A CNBC reporter since 1990, Bob Pisani has reported on Wall Street and the stock market from the floor of the New York Stock Exchange for more than a decade. Pisani covered the real estate market for CNBC from 1990-1995, then moved on to cover corporate management issues before moving to the New York Stock Exchange in 1997.
He was nominated twice for a "CableACE Award"—in 1993 and 1995.
In 2013, he won Third Place in the National Headliner Awards in the Business and Consumer Reporting category for his documentary on the diamond business, "The Diamond Rush."
In 2014, Bob was honored with a Recognition Award from the Market Technicians Association for "steadfast efforts to integrate technical analysis into financial decision making, journalism and reporting."
Prior to joining CNBC, Pisani co-authored "Investing in Land: How to Be a Successful Developer." He and his father taught a course in real estate development at the Wharton School of Business at the University of Pennsylvania from 1987-1992. Pisani learned the real estate business from his father, Ralph Pisani, a retired real estate developer.
Follow Bob Pisani on Twitter @BobPisani.
The SEC is moving toward clear rules on how to break erroneous trades. After hundreds of trades were broken on May 6th, the SEC made it clear they were seeking development of clear rules for breaking trades. Such rules do not currently exist; the exchanges simply make ad hoc decisions.
Successful bond sales in Spain and Hungary have helped stabilize Europe (though Spain paid a substantially higher yield of 4.864 percent for the 10-year paper, well above the 4.045 percent previously), but S&P futures lost about 4 points when the weekly jobless claims report came in a bit higher than anticipated.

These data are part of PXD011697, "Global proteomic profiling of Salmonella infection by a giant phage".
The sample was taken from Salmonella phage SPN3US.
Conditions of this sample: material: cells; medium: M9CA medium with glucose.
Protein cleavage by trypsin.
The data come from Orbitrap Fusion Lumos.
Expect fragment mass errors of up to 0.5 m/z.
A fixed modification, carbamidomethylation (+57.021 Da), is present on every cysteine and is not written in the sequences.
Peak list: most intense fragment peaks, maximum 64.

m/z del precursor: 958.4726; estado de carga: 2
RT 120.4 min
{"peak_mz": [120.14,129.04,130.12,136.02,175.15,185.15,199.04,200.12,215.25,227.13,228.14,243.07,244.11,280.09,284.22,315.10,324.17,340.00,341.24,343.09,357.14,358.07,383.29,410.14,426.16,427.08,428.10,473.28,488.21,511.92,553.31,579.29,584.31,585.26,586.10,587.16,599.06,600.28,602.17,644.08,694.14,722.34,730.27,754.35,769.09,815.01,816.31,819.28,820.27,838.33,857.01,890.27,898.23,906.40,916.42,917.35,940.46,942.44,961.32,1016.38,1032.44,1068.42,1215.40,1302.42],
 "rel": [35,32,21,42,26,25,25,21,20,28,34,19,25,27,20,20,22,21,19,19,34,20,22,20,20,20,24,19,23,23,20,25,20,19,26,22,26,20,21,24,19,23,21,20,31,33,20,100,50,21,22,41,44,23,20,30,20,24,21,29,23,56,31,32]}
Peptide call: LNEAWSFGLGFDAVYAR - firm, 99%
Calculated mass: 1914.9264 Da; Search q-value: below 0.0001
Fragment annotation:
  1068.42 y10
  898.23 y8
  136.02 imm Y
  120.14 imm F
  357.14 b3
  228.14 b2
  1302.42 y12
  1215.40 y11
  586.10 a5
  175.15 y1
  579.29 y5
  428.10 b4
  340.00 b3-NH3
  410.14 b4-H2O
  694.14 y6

U.S. stock futures, which were weak for much of the morning, dropped as May Housing Starts and Permits were both weaker than expected, declining to the lowest levels since October 2009. The decline was solely in single family production; multifamily saw an increase. The Producer Price Index was also a bit hotter than expected, though hardly on fire.
Sun shines on solar stocks again, but don't be snookered. The predictable rally in "alternative" energy stocks has begun, with the president sure to push them in his speech tonight. You'd think this would be an ideal time for solar: So why aren't traders excited?
Four Chinese regulatory agencies have issued a joint statement "encouraging" listed companies to take action to shore up their shares.
There are still plenty of bears betting that that rally will have trouble sustaining itself in early September.
The Dow went up 2 percent in the last 45 minutes Thursday. THAT is ridiculous.
Market on close orders:a primer.
Two public pension funds oppose an amendment of bylaws at Bank of America that would allow Brian Moynihan to continue as both CEO and chairman.
A new report suggests Best Buy could soon win the pricing wars with Amazon.
Day traders took a decidedly bullish stance through leveraged ETFs last week, and that could point to more volatility.